As a native of Zimbabwe, Jacquelin Kataneksza was, more or less, accustomed to seeing extreme scenes of poverty and desperation before going on the Bucknell Brigade to Nicaragua in January 2007.
So she imagined she would be a source of support for fellow Bucknell University students who were visiting a third-world country for the first time.
"There were so many parallels with my life and home and life in Nicaragua," Kataneksza, now 22, said. "I went there with the idea I would be very helpful to my peers and a rock (of support). While I wasn't an emotional wreck, the fact that I had been living for over a year in the United States, seeing people live in such abject poverty pointed it out to me more. What struck me was the dignity of the people despite the conditions they were living in."
The Brigade inspired Kataneksza, who left Zimbabwe in 2005 to pursue her education and play field hockey at Bucknell, to raise awareness about the political and social struggles in her home country, such as nearly universal unemployment and a lack of health care to control infectious diseases. Zimbabwe is considered "a failed state" that has not done any commercial cash crop development since the beginning of the decade, she said.
"It's not as though I've never seen children running around with no shoes or with open sores," she said. "What made the conditions in Nicaragua so shocking was to see my peers see it as so stark and different to what they knew. I still haven't grown comfortable with excess and this kind of lifestyle in the United States. To see people live in that kind of way, to not have to rely on themselves but to have to rely on the goodness of others. They were still so dignified, and their spirits were still so irrepressible. "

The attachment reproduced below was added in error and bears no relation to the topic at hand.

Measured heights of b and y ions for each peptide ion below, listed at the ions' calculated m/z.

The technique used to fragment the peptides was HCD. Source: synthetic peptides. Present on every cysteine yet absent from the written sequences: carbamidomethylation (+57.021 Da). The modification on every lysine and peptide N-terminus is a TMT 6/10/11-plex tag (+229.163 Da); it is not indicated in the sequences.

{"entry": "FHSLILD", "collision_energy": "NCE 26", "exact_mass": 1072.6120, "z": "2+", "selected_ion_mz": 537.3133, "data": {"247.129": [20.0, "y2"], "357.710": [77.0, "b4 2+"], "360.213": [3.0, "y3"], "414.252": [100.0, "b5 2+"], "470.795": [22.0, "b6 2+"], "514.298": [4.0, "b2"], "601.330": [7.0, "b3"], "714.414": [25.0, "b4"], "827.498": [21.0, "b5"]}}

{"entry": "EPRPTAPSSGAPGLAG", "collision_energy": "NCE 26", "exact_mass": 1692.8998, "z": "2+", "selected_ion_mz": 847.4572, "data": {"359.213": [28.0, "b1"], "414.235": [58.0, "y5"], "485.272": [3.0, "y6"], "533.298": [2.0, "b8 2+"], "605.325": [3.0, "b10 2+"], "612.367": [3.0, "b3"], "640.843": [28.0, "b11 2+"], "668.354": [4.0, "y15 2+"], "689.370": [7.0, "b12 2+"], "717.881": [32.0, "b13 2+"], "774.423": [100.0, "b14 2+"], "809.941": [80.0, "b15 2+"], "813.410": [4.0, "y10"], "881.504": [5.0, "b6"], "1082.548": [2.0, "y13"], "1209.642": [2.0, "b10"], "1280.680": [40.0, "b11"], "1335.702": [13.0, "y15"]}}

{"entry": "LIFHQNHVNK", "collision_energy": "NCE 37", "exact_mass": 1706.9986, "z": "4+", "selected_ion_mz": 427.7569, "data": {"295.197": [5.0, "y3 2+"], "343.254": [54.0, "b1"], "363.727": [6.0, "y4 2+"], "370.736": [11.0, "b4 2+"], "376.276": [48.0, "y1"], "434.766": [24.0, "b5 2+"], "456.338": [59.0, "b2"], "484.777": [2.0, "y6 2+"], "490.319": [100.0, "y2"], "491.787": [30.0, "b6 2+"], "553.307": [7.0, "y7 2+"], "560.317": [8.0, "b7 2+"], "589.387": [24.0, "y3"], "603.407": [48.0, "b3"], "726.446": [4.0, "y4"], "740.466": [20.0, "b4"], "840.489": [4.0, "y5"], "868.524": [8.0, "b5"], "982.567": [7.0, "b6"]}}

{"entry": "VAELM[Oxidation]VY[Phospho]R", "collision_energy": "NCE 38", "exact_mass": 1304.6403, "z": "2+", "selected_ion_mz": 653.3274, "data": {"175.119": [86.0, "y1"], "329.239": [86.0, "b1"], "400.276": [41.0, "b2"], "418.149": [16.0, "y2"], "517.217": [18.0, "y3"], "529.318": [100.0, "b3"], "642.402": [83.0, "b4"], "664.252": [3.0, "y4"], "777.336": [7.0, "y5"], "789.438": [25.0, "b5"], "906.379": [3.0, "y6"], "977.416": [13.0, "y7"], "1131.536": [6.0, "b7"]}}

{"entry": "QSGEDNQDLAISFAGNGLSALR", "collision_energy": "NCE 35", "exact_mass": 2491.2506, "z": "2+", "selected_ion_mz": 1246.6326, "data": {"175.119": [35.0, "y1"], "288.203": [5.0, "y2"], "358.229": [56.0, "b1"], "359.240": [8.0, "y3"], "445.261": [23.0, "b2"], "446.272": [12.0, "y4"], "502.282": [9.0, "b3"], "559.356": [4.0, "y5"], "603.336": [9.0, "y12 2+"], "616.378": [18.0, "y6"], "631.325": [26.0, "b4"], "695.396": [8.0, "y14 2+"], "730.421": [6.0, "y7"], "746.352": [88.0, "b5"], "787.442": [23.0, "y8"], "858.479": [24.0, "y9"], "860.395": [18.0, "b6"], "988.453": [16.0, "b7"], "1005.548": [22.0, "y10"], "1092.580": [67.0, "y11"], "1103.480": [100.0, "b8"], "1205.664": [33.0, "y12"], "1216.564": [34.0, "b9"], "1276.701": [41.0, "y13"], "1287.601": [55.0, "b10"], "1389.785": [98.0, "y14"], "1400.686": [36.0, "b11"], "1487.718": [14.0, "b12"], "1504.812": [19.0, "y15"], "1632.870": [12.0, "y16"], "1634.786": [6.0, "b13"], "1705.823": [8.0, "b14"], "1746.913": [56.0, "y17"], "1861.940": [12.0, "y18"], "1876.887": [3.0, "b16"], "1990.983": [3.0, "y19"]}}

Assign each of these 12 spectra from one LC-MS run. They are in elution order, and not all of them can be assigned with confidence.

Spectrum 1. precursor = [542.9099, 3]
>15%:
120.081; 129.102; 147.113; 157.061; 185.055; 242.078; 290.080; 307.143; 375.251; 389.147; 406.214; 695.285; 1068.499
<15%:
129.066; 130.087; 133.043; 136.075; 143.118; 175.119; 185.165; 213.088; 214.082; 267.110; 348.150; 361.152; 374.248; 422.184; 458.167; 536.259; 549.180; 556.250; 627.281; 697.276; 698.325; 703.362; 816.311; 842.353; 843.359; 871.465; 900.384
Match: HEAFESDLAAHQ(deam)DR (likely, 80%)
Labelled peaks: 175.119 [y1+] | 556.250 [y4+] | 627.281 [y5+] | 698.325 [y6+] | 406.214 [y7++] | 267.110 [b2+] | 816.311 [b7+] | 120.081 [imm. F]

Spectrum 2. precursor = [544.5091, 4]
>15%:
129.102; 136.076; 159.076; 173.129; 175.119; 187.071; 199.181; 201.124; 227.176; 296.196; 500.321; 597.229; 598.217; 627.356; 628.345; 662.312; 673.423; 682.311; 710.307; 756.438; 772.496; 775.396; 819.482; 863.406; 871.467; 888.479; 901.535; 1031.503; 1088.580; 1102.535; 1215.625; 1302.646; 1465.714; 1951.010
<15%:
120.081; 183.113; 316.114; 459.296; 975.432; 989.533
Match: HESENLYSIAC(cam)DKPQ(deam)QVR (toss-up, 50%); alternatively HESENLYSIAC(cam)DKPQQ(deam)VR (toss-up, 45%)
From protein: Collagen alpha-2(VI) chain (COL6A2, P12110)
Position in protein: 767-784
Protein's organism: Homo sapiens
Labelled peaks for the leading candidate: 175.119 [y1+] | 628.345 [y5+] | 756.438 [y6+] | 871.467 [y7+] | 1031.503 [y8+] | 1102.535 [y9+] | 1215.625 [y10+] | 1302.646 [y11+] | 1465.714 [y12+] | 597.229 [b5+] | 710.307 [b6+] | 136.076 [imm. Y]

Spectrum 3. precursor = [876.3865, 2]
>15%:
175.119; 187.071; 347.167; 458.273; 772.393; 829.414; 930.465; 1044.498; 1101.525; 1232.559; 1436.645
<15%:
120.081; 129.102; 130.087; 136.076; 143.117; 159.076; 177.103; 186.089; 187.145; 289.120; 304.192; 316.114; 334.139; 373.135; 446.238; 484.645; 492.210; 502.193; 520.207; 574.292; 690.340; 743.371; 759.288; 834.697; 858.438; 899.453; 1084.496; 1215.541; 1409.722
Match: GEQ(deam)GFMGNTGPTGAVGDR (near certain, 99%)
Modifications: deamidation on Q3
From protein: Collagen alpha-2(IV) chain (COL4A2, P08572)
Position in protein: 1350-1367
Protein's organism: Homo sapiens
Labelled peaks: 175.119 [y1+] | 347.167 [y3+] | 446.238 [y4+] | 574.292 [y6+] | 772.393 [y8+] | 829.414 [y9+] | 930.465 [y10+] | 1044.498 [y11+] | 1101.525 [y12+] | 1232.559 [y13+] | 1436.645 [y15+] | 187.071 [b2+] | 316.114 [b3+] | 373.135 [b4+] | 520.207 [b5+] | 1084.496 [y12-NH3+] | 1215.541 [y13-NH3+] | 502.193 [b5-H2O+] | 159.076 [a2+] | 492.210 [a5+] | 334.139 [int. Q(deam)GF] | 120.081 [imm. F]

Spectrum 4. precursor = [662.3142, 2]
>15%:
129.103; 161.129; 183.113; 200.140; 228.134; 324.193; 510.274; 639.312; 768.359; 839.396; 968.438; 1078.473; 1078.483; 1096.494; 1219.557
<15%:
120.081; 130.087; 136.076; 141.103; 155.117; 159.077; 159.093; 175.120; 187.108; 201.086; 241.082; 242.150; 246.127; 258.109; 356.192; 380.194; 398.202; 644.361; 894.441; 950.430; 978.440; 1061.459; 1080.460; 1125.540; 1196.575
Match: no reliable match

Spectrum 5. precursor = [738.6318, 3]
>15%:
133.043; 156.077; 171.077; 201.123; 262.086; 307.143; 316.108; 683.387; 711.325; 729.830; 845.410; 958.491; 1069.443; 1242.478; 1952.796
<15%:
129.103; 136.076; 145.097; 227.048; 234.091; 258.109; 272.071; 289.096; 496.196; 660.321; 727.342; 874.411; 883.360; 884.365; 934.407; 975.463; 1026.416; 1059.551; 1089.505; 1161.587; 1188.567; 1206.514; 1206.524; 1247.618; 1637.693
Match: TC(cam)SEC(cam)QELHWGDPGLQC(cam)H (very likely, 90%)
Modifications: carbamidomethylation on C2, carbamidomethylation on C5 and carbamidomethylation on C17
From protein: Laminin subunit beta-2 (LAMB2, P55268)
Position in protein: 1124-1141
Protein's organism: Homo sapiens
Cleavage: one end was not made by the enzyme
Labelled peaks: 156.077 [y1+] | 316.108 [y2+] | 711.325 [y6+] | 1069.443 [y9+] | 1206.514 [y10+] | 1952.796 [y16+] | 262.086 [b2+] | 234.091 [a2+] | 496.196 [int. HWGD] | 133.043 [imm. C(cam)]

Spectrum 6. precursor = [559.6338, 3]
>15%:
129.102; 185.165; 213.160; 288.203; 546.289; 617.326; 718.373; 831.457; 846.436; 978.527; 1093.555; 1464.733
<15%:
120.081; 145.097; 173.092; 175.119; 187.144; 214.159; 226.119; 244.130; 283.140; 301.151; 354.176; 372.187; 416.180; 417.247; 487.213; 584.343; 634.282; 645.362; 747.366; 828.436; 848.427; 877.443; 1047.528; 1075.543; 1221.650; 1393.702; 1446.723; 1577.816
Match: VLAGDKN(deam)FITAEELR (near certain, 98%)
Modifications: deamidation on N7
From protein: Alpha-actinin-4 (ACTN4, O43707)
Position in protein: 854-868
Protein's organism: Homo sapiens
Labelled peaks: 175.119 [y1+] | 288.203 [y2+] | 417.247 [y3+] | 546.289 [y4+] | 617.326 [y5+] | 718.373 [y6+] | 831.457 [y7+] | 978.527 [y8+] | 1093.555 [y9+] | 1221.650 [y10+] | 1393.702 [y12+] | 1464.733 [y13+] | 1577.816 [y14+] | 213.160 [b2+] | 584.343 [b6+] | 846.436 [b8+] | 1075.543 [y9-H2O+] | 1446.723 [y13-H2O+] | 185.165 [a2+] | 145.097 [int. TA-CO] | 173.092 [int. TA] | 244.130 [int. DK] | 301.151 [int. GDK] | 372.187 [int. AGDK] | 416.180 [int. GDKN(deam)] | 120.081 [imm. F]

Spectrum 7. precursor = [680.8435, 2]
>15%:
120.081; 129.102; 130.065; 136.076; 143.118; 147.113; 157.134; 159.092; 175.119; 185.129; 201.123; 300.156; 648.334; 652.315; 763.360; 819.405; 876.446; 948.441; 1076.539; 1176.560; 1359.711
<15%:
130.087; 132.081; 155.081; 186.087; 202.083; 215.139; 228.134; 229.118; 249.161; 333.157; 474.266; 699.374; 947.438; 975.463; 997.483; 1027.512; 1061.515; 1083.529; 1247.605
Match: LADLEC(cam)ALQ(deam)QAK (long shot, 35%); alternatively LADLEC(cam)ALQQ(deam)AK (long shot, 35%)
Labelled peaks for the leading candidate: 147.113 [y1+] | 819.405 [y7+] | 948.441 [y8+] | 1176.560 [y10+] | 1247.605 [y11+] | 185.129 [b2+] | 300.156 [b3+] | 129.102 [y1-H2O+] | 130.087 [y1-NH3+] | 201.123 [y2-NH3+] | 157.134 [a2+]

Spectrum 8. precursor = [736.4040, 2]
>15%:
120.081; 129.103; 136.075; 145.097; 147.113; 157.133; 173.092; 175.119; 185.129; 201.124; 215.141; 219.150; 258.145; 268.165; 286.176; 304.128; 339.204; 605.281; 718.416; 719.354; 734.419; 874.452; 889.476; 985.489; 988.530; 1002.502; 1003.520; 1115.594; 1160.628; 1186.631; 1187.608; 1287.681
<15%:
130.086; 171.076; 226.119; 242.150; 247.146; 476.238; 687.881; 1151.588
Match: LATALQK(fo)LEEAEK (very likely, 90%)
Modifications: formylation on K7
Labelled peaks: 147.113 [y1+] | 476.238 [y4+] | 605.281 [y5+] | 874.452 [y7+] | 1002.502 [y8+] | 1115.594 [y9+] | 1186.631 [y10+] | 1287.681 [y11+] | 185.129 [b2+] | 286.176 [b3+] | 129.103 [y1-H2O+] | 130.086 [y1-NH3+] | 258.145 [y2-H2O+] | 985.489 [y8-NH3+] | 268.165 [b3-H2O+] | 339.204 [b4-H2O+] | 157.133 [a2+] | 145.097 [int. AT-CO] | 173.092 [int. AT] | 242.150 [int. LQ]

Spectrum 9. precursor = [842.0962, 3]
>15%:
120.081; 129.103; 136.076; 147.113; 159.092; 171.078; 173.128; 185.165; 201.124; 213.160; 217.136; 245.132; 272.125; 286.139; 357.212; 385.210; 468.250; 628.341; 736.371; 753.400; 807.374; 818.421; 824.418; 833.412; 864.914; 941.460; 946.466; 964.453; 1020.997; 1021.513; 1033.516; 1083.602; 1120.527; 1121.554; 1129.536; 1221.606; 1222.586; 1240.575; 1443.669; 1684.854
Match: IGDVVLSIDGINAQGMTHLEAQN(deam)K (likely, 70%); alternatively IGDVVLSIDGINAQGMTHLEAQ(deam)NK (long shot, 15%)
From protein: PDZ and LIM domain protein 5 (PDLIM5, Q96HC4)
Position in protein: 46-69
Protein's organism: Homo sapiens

Kataneksza, an economics and international relations double major, grew up in northwest Zimbabwe before the government redistributed land and her family had to move to the capital city. Her parents make their living as fishermen in Mozambique.
"Once we moved to Harare, everything in the country started to go wrong," she said. "People can't afford to pay for water, so they steal it. They grow vegetables in the back yard to sell for grocery money. There are varying degrees of poverty, but everybody experiences it."
Kataneksza participated in a Clinton Global Initiative conference in Austin, Texas, that focused on grassroots empowerment. She is considering pursuing graduate studies in Europe. She returned on the Brigade this month. She has been back to Zimbabwe just three times since she came to Bucknell.
"Even when I go home now, it's hard when it's time to come back," she said. "But being an educated Zimbabwe woman has consequences not only for me but for my country. So, for me not to take advantage of it is selfish."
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